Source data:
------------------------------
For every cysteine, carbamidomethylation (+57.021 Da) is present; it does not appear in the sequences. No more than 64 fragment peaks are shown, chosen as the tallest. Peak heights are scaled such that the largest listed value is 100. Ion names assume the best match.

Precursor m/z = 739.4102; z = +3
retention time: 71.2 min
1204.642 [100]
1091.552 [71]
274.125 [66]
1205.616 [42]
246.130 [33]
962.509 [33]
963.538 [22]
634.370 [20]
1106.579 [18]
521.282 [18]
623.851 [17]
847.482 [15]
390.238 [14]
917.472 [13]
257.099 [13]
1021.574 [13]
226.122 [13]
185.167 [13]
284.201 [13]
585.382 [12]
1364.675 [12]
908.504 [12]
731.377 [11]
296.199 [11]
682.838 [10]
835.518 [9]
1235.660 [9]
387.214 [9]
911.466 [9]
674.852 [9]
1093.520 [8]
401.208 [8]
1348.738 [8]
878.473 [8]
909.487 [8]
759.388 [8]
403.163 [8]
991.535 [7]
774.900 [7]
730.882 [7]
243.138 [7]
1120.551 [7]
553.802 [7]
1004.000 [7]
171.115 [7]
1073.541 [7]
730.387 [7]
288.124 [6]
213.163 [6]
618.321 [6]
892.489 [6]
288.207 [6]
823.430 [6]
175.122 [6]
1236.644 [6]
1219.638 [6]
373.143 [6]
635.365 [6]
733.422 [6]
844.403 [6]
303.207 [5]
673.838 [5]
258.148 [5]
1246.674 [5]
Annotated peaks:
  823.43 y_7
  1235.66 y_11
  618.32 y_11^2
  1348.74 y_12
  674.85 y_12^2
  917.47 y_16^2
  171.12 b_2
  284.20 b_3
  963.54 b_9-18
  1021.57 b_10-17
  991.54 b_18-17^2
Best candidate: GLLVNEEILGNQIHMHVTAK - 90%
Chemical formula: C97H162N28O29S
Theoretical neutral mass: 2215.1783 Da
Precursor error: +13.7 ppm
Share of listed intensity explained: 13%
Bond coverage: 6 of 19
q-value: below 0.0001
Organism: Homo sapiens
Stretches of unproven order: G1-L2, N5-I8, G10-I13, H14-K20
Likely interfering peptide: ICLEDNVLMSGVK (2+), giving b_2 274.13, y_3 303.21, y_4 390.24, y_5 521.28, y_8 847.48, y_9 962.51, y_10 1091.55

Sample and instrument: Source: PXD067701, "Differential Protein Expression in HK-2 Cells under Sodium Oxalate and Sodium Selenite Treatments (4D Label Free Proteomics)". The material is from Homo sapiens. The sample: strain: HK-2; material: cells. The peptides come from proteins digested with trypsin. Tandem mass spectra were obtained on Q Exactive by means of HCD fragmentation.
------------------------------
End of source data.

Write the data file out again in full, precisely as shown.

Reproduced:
For every cysteine, carbamidomethylation (+57.021 Da) is present; it does not appear in the sequences. No more than 64 fragment peaks are shown, chosen as the tallest. Peak heights are scaled such that the largest listed value is 100. Ion names assume the best match.

Precursor m/z = 739.4102; z = +3
retention time: 71.2 min
1204.642 [100]
1091.552 [71]
274.125 [66]
1205.616 [42]
246.130 [33]
962.509 [33]
963.538 [22]
634.370 [20]
1106.579 [18]
521.282 [18]
623.851 [17]
847.482 [15]
390.238 [14]
917.472 [13]
257.099 [13]
1021.574 [13]
226.122 [13]
185.167 [13]
284.201 [13]
585.382 [12]
1364.675 [12]
908.504 [12]
731.377 [11]
296.199 [11]
682.838 [10]
835.518 [9]
1235.660 [9]
387.214 [9]
911.466 [9]
674.852 [9]
1093.520 [8]
401.208 [8]
1348.738 [8]
878.473 [8]
909.487 [8]
759.388 [8]
403.163 [8]
991.535 [7]
774.900 [7]
730.882 [7]
243.138 [7]
1120.551 [7]
553.802 [7]
1004.000 [7]
171.115 [7]
1073.541 [7]
730.387 [7]
288.124 [6]
213.163 [6]
618.321 [6]
892.489 [6]
288.207 [6]
823.430 [6]
175.122 [6]
1236.644 [6]
1219.638 [6]
373.143 [6]
635.365 [6]
733.422 [6]
844.403 [6]
303.207 [5]
673.838 [5]
258.148 [5]
1246.674 [5]
Annotated peaks:
  823.43 y_7
  1235.66 y_11
  618.32 y_11^2
  1348.74 y_12
  674.85 y_12^2
  917.47 y_16^2
  171.12 b_2
  284.20 b_3
  963.54 b_9-18
  1021.57 b_10-17
  991.54 b_18-17^2
Best candidate: GLLVNEEILGNQIHMHVTAK - 90%
Chemical formula: C97H162N28O29S
Theoretical neutral mass: 2215.1783 Da
Precursor error: +13.7 ppm
Share of listed intensity explained: 13%
Bond coverage: 6 of 19
q-value: below 0.0001
Organism: Homo sapiens
Stretches of unproven order: G1-L2, N5-I8, G10-I13, H14-K20
Likely interfering peptide: ICLEDNVLMSGVK (2+), giving b_2 274.13, y_3 303.21, y_4 390.24, y_5 521.28, y_8 847.48, y_9 962.51, y_10 1091.55

Sample and instrument: Source: PXD067701, "Differential Protein Expression in HK-2 Cells under Sodium Oxalate and Sodium Selenite Treatments (4D Label Free Proteomics)". The material is from Homo sapiens. The sample: strain: HK-2; material: cells. The peptides come from proteins digested with trypsin. Tandem mass spectra were obtained on Q Exactive by means of HCD fragmentation.